Here we see a cabinet portrait of three unidentified English brothers. The portrait is undated, but looks to have been taken about 1900-05. We are not positive about this, but believe that it is fairly close to the dates. We might guess that they lived in Devonport because that was where the HMS Lion was berthed. The boys look to be about 10-18 years of age. The youngest boy looks to be about 10-years old. He wears a single-brested, vested suite with tie and Eton collar. The suit has knicker pants and is worn with long stockings. He is holding a boater hat. This seems fairly standard for the time. We are less sure about the middle brother who looks to be about 13 years old. He is wearing a sailor suit. We do not think that this is a boys' sailor, but an actual uniform. This is both because of the boy's age the fact that the suit is an exact version of a Royal Navy uniform. What we are unsure of is if he is a trainee on the naval training ship HMS Lion (1871-1904). A new HMS Lion battle cruiser was launched (1910) and served in World War I. If our dating is correct, he would have been a trainee. The portrait is also interesting because we can see from the background that it is not a studio portrait. There is no studio information on the mount. We suspect that the photographer was an itnerant photigrapher than went from house to house offring his ervices. Their older brother also wears a single breasted suit and boater, but with a soft collar.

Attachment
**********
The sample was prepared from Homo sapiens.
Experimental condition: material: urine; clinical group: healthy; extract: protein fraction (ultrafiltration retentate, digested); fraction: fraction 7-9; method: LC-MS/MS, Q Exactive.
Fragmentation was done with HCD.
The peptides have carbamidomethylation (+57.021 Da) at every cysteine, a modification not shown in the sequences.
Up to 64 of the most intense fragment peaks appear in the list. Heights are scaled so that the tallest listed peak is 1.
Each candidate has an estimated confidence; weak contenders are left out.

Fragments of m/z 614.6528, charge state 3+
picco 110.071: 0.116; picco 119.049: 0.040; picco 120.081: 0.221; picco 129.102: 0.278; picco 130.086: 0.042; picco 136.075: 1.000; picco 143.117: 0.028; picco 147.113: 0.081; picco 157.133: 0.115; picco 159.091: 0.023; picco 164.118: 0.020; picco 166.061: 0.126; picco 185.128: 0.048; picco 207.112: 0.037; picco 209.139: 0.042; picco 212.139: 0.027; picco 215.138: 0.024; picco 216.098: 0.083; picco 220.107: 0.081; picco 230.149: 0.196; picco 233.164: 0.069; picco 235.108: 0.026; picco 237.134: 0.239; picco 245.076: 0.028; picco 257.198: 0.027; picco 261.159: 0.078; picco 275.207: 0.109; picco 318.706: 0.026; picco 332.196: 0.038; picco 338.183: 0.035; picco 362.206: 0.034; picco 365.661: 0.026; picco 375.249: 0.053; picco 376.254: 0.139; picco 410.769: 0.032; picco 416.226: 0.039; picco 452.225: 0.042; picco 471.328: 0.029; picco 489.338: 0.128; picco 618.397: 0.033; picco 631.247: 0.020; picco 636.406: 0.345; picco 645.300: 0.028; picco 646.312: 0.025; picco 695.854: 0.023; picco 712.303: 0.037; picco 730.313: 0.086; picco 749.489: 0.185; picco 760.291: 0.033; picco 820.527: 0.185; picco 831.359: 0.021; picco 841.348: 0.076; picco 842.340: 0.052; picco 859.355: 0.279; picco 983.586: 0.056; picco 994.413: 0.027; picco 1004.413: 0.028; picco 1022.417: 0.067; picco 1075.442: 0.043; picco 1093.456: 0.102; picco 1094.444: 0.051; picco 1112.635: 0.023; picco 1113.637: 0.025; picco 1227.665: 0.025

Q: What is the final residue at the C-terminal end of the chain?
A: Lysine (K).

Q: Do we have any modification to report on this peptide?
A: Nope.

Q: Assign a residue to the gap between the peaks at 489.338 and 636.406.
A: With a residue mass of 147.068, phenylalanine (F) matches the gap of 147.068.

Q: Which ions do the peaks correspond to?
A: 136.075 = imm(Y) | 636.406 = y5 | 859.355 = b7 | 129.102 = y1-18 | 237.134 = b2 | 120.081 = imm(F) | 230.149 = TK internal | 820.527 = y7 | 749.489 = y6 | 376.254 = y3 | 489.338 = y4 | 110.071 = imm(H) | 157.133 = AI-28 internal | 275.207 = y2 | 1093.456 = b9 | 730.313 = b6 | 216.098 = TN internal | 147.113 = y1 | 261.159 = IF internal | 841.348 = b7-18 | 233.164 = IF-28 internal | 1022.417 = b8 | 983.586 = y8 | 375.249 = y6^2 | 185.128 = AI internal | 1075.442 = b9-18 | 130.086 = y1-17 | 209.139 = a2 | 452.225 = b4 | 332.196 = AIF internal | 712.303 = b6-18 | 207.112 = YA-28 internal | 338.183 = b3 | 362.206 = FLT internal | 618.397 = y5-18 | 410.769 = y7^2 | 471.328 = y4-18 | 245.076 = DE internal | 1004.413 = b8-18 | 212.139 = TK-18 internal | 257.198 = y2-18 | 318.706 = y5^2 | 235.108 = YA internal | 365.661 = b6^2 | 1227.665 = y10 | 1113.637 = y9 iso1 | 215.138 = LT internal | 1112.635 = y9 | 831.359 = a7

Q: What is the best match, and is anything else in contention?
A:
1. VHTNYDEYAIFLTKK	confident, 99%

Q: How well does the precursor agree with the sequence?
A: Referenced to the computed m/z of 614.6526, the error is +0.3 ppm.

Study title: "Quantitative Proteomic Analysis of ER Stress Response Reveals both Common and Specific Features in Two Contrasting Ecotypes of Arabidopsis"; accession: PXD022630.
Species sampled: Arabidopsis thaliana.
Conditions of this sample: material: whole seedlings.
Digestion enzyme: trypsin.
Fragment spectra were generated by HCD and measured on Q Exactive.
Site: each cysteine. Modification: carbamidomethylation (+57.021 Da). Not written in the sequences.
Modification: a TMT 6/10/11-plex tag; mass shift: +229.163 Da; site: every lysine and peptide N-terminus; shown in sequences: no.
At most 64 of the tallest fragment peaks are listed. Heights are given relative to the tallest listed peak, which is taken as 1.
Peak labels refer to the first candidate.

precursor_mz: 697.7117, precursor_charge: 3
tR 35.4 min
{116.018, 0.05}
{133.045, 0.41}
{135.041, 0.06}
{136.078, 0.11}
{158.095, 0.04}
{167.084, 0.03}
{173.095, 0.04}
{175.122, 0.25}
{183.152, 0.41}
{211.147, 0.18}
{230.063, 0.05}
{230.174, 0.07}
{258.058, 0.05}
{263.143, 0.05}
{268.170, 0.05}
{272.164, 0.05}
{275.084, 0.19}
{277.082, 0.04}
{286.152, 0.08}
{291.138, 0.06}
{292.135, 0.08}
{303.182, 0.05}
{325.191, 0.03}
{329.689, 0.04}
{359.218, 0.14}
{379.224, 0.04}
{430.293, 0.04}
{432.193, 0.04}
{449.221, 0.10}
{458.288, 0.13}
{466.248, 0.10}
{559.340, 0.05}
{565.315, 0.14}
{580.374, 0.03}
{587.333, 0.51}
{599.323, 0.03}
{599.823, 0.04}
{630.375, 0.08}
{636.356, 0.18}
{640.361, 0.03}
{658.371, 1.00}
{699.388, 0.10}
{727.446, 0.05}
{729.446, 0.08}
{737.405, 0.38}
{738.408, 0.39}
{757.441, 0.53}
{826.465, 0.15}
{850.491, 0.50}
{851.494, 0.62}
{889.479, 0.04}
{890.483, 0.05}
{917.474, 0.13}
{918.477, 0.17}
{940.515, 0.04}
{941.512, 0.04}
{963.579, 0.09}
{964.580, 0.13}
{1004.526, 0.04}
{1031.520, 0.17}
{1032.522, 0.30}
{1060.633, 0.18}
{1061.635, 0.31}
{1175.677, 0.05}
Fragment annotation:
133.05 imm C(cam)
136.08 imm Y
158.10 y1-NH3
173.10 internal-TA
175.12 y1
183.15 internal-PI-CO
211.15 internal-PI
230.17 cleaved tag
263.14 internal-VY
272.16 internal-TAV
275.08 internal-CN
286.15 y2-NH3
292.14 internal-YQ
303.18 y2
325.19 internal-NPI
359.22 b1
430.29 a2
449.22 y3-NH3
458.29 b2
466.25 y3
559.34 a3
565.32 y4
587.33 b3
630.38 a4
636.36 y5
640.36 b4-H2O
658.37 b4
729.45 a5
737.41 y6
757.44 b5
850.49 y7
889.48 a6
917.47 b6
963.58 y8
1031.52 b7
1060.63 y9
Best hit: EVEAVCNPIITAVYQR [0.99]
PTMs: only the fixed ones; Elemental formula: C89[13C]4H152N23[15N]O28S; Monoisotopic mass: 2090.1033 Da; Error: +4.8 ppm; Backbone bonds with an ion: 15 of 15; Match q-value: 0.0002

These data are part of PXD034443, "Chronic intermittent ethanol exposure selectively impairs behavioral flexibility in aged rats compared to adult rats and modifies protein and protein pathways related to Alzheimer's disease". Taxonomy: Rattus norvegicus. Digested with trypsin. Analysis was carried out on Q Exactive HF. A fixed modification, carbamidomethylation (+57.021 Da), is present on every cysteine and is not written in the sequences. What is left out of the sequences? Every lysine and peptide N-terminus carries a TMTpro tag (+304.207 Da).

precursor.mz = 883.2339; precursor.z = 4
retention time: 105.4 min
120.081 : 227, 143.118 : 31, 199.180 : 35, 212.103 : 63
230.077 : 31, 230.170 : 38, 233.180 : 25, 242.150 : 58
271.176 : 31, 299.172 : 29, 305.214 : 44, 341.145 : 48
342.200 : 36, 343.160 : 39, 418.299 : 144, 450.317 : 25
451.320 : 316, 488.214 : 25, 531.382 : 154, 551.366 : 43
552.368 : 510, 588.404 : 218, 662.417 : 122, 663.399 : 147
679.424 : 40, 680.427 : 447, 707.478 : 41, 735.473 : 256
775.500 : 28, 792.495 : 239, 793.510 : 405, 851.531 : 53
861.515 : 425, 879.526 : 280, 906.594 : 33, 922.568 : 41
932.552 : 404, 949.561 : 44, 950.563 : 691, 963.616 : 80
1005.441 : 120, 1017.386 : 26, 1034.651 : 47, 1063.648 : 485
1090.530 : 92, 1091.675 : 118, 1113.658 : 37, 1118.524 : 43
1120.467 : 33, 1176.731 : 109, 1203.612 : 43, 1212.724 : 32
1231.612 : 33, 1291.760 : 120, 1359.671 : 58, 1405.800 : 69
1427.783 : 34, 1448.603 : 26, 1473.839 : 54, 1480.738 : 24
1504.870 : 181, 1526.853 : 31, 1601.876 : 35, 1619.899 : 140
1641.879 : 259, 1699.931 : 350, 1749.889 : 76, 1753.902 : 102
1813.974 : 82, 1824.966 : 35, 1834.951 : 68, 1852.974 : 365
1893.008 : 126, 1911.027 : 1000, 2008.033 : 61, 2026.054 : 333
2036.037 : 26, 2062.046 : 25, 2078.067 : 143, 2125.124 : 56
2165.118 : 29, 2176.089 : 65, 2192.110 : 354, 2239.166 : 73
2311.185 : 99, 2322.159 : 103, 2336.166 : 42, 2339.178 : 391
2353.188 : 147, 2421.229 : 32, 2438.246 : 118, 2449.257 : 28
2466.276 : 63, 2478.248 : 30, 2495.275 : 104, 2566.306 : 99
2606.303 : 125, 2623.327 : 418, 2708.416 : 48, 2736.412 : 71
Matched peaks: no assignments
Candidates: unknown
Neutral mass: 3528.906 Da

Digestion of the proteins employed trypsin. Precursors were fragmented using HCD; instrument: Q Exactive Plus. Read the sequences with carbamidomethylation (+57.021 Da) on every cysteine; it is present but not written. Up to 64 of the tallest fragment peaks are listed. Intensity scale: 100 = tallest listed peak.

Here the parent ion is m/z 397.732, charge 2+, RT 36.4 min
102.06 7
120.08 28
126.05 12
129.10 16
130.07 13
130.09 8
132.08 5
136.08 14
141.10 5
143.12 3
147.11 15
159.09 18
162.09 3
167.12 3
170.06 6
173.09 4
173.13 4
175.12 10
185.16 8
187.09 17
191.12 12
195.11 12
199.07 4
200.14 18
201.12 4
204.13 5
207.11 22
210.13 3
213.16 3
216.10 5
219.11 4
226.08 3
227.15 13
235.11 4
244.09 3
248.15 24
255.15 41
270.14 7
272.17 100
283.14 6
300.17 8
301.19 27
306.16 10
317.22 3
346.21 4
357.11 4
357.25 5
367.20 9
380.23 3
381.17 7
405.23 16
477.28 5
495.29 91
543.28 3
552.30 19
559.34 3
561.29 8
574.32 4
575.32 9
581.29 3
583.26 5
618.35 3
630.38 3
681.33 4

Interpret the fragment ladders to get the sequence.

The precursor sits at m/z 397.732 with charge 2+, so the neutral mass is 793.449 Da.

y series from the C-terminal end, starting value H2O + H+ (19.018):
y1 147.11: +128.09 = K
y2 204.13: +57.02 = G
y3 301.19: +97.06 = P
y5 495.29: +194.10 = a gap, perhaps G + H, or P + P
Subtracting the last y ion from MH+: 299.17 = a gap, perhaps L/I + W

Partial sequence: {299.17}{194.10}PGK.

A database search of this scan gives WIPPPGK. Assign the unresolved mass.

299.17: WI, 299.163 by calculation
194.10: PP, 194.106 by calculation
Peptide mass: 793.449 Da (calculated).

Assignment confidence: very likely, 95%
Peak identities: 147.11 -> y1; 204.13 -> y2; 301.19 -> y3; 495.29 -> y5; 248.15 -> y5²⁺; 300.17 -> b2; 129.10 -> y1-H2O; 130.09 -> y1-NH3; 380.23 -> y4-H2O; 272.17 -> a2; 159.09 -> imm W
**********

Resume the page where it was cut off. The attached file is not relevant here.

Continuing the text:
A British reader interested in photography, writes, "The photo of the three young gents looks to be the work of a professional photographer but could be by a very enthusiastic amateur. Itís very nicely posed so I would lean towards a professional photographer. I have no knowledge of whether photographers went from door to door in this era but certainly in later years this was a common practice. My late father-in-law worked for a Great Yarmouth firm of photographers taking walking photos in the summer season after WW2. In the winter months he took school photos and went out knocking on doors to try to get families to have photos taken in their homes, this is of course much later than your photograph. In the era of your photograph itís possible that a photographerís studio would go to a customerís home for a special occasion.
So I am sorry to say my observations are inconclusive regarding you image. Most of my researches are about seaside street photographers in the post WW1 era to the 1970s but please feel free to ask me about any photograph because I may know a bit about the photographer especially if itís taken in the Great Yarmouth, Norwich or Lowestoft area.
Best wishes from sunny Lowestoft." [Godfrey]
Godfrey, Paul. E-mailmessafe, June 6, 2012.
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